Australia has a great opportunity to improve its policies for children.
The Federal Opposition has pledged to increase the maximum childcare subsidy paid by government to Australia’s working parents to 90 per cent. It has also said that, if elected, it will ask the Productivity Commission to investigate moving to a universal,90 per cent subsidy.[i]
Broadening coverage beyond the people who currently gain childcare subsidies to make that support more universal will be positive because it will give all socio-economic groups a stake in the provision of benefits.
In the last leaders’ debate of the election, the Prime Minister rejected these plans as too expensive. The Opposition Leader, by contrast, declared that childcare is not “a cost…it…is an investment; it’s an investment in women; it’s an investment in families, it’s an investment in our economy”.[ii]
Evidence shows that high-quality, affordable childcare in Australia of the kind provided in Nordic countries will pay for itself due to extra revenue resulting from the many more people who will enter the paid workforce.[iii]
As part of reviewing the effectiveness of policies for Australian children, the Opposition has also committed to develop and implement a new, more integrated ‘Early Years Strategy’. The development of this Strategy is intended to be led by a steering committee, with senior representatives from the relevant line departments, as well as Prime Minister and Cabinet. The Opposition notes that other governments, including New Zealand, have adopted such strategies; as have almost all State and Territory governments.
New Zealand has just jumped up the world rankings for gender equality to join Sweden, Finland, Iceland and Norway in the top five positions, at a time when Australia has fallen to 50th place.[iv] New Zealand’s climb up those rankings shows the possibility for countries very near and similar to Australia – and therefore for Australia itself – to now move towards Nordic heights.
In New Zealand, this success has come about in part because of a greater integration of childcare with education. This has led to: significantly increased enrolments for all children, especially those aged 1 to 3 years; better qualifications, pay and conditions for staff; and a more inclusive curriculum.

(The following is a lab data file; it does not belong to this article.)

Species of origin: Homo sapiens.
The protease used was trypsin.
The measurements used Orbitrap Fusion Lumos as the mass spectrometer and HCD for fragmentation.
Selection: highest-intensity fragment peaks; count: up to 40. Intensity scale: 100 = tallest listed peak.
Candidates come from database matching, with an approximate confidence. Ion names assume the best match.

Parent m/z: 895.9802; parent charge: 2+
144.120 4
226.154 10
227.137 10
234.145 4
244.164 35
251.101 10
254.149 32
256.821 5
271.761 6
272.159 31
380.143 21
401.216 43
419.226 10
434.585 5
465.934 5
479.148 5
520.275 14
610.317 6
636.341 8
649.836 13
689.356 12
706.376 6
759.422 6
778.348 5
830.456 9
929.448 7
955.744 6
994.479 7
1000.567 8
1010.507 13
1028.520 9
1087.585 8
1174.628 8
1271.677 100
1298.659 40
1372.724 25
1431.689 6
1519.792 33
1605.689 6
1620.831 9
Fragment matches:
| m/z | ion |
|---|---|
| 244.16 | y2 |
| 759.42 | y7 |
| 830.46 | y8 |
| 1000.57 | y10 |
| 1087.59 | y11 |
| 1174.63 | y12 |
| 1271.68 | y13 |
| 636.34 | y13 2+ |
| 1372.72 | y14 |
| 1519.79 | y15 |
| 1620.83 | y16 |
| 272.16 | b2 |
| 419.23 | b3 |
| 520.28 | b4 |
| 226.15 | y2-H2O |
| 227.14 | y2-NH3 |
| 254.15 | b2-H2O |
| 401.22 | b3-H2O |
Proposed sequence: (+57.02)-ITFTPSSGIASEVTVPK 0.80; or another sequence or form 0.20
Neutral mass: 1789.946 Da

National policies for the “care” and for the “education” of young children developed separately in most countries, leading to fragmentation of services and a lack of coherence for children and families.
Countries which have since integrated their services under one ministry or agency – most notably the Nordic countries, but also New Zealand – have achieved higher quality services, which are more widely available to parents.
The integrated early childhood education and care systems of Sweden, Finland, Denmark, Norway and Iceland offer a very balanced approach to both care and education. These countries provide affordable and comprehensive networks for all families needing services, and their approach to child development and learning is respectful of the child's age, strengths and needs.
Overseas experiences therefore show clearly that early childhood education and care services can be integrated successfully as long as young children are an important focus of the ministry in charge. The benefits of integration of childcare with education include: more universal entitlements, more affordable access, a more unified and well-educated workforce, and enhanced learning.[v]
As well as the funding increases now proposed for childcare, an effective national Early Years Strategy for Australia will need to better link paid parental leave with early childhood education and care arrangements. An Early Years Strategy should also support, and should seek to consolidate and expand on, two very positive moves which have been taking place at state government level. The first of these is the expanded provision of three year old kindergarten.[vi] The second is the restoration of gender responsive budgeting, which seeks to ensure that significant government financial decisions cannot be taken if they will worsen, rather than make better, Australia’s current unacceptable level of gender inequality.[vii]
By Professor Andrew Scott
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[i] Martin (2022) Labor’s policies explained: where does the ALP stand on key election issues?, https://www.theguardian.com/australia-news/2022/apr/11/labors-policies-explained-where-does-the-alp-stand-on-key-election-issues
[iii] Grudnoff (2022) The Economic Benefits of High-Quality Universal Early Child Education,
[iv] World Economic Forum (2021) Global Gender Gap Report 2021, p. 10, https://www.weforum.org/reports/global-gender-gap-report-2021/
[v] See further: Bennett (2011) Early Childhood Education and Care Systems: Tradition and Governance, Encyclopedia on Early Childhood Development, https://www.oise.utoronto.ca/atkinson/UserFiles/File/Resources_Topics/Resources_Topics_SeamlessDay/EncyclopediaECD_Bennet.pdf
[vi] See for example: Victoria State Government (2022) Three-Year-Old Kindergarten,
[vii] Freidenvall and Sawer (2021) ‘Gender budgeting: Australian innovation and Swedish delivery, The Nordic Edge: Policy Possibilities for Australia, Melbourne University Press, Melbourne, pp. 121-122.
Image source: VisitEDUfinn (2022) What could be learnt from Finnish Early Childhood Education?, https://visitedufinn.com/what-could-be-learnt-from-finnish-early-childhood-education/